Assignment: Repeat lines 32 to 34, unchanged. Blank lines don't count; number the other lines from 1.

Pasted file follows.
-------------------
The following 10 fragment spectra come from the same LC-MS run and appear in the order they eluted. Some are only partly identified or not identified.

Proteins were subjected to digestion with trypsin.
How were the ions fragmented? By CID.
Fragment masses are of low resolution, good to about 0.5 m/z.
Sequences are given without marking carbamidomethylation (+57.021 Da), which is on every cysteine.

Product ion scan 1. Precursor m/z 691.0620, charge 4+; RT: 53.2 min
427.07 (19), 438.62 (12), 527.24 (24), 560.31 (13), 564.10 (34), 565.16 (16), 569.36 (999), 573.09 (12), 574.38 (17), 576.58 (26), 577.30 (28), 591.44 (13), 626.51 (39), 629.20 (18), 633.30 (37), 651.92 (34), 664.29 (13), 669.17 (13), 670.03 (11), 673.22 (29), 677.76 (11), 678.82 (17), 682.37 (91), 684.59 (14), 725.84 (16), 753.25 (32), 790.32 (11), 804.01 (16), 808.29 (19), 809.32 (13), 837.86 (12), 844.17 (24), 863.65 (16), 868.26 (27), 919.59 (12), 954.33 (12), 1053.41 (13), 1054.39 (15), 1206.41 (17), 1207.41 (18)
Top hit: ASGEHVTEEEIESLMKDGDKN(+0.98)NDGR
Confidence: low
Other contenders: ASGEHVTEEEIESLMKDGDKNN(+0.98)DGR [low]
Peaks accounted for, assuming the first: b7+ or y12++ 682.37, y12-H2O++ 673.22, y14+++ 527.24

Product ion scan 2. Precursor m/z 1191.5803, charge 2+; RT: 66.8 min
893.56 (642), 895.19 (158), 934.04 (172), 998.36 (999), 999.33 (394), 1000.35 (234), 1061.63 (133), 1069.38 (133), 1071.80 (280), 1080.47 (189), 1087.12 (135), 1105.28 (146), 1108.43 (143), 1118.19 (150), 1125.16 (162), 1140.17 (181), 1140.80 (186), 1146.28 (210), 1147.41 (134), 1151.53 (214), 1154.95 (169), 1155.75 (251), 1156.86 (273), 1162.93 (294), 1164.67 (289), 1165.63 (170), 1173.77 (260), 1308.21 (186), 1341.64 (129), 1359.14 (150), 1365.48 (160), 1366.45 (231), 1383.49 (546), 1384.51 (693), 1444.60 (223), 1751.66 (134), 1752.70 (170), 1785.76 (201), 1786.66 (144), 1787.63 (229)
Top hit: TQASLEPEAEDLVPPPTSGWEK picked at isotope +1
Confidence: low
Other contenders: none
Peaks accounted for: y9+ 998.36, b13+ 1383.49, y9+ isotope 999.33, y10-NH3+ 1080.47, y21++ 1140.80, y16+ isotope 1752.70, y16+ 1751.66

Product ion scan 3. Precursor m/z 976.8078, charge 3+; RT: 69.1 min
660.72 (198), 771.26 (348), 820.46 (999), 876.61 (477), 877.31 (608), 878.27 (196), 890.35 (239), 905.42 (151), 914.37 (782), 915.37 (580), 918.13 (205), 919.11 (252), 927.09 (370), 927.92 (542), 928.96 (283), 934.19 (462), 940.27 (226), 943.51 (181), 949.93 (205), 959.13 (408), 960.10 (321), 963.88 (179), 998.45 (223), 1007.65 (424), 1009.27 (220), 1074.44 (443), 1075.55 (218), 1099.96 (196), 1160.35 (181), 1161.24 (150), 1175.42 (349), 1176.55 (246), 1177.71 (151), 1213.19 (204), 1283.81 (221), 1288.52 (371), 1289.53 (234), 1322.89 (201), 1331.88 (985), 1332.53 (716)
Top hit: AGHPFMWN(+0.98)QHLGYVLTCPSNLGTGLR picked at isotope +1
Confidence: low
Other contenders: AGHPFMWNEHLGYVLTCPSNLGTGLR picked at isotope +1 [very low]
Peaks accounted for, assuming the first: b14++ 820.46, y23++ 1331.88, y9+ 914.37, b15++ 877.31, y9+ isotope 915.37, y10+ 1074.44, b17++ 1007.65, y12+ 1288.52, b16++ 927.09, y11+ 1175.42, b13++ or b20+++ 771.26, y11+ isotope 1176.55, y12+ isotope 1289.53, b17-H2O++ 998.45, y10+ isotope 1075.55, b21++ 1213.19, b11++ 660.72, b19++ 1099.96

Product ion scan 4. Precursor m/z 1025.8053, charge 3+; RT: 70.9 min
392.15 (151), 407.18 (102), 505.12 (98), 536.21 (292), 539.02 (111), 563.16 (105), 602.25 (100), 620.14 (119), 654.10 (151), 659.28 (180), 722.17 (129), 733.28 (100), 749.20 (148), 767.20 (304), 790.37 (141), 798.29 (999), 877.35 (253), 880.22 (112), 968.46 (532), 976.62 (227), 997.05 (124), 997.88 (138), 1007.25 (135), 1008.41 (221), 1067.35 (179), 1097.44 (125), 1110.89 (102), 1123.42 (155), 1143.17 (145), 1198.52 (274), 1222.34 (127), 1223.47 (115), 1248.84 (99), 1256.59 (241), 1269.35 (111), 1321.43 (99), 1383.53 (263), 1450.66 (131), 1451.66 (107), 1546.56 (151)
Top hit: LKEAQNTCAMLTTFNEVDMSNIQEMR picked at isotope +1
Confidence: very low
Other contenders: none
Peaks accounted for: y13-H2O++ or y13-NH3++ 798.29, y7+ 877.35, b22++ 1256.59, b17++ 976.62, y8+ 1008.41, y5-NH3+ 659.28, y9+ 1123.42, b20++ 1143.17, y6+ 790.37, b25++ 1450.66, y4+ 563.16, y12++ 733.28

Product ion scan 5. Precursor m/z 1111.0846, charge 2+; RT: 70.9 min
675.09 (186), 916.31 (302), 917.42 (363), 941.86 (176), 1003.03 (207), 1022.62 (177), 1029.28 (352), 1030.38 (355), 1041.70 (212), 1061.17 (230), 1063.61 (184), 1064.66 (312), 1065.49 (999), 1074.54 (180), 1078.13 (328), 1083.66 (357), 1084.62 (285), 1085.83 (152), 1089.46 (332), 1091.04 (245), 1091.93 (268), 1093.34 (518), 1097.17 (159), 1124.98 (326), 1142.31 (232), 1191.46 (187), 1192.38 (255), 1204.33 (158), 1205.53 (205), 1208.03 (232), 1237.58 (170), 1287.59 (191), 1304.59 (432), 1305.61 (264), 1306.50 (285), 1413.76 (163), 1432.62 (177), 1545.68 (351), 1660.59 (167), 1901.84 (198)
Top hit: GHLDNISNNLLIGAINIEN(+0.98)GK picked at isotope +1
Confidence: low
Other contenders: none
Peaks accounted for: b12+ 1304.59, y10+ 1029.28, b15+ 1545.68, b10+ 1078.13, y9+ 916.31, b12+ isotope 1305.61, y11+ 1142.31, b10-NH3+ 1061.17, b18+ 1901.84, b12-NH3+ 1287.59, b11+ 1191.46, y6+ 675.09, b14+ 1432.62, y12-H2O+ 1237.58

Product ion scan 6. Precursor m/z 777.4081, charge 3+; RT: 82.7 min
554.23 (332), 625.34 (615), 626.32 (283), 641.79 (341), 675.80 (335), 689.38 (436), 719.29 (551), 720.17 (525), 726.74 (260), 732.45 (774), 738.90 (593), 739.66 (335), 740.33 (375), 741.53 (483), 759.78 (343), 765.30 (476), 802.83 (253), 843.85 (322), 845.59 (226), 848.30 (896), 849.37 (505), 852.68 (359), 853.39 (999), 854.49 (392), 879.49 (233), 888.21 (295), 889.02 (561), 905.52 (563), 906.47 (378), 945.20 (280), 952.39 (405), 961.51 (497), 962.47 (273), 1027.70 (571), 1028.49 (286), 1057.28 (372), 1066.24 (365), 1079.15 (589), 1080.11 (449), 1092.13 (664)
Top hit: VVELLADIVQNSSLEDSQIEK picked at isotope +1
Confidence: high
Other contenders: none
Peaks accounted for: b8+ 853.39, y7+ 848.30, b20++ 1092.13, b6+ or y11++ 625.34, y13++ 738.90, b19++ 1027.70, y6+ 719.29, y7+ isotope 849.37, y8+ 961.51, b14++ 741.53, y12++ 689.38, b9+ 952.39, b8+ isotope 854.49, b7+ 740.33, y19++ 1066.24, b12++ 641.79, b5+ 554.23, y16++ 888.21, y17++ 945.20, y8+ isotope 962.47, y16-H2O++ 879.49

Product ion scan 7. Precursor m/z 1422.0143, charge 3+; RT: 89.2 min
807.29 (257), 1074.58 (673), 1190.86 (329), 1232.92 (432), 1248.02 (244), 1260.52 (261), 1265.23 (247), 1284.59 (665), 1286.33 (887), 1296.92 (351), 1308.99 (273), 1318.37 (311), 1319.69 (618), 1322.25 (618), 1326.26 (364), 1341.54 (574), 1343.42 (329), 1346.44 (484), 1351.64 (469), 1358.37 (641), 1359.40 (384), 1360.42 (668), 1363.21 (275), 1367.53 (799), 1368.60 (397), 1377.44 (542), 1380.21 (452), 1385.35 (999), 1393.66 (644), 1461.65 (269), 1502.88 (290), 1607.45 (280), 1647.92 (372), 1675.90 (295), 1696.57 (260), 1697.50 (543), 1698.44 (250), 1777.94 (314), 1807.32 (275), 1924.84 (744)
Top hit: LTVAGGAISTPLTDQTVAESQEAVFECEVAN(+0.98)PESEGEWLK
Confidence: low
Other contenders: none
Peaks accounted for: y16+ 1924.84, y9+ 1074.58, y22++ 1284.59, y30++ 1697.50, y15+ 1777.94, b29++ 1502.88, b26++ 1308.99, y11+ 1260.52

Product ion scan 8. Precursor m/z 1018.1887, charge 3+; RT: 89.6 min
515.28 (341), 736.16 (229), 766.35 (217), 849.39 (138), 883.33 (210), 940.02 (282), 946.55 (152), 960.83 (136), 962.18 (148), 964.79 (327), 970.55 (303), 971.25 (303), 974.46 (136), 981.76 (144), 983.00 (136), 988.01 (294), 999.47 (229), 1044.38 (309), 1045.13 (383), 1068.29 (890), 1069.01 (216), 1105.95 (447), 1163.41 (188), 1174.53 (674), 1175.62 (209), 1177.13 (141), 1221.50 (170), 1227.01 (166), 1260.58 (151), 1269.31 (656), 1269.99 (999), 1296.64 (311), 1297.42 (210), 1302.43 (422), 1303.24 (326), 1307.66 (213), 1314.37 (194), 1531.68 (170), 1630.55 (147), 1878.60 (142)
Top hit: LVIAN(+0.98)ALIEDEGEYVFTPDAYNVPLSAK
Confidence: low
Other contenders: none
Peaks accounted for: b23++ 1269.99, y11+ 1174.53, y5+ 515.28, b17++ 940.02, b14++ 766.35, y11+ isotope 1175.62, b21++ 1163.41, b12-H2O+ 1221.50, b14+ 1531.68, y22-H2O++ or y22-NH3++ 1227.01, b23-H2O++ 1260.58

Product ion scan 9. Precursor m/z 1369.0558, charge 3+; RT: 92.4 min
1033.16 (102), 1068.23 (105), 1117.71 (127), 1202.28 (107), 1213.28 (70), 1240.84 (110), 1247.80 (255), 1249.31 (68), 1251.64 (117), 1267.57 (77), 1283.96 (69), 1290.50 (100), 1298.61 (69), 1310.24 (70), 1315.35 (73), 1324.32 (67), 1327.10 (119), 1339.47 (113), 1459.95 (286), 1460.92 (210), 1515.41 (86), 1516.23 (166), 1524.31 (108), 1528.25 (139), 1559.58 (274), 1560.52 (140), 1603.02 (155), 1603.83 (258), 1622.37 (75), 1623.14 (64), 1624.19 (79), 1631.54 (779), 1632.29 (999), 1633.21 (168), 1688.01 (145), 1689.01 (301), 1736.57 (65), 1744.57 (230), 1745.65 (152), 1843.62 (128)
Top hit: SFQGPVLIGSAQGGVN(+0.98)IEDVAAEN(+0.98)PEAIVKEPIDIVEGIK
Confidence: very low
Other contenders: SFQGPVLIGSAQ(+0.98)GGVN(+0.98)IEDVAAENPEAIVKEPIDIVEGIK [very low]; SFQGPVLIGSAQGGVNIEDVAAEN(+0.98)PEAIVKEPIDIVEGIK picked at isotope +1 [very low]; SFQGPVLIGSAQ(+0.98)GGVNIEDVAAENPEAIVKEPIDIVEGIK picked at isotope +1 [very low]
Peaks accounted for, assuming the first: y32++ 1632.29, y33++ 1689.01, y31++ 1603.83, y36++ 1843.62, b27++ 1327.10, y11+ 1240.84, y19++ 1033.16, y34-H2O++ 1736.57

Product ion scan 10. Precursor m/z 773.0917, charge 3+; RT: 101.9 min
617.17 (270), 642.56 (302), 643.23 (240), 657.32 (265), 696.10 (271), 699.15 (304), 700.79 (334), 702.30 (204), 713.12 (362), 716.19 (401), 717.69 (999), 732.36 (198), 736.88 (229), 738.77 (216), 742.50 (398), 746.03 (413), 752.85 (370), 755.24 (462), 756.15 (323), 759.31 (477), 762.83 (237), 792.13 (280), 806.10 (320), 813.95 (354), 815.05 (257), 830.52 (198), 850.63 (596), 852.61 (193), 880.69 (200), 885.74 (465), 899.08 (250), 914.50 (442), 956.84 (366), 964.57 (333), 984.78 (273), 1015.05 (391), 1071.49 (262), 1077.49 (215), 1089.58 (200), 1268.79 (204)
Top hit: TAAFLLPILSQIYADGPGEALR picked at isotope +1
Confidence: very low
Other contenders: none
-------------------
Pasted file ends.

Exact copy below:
Top hit: GHLDNISNNLLIGAINIEN(+0.98)GK picked at isotope +1
Confidence: low
Other contenders: none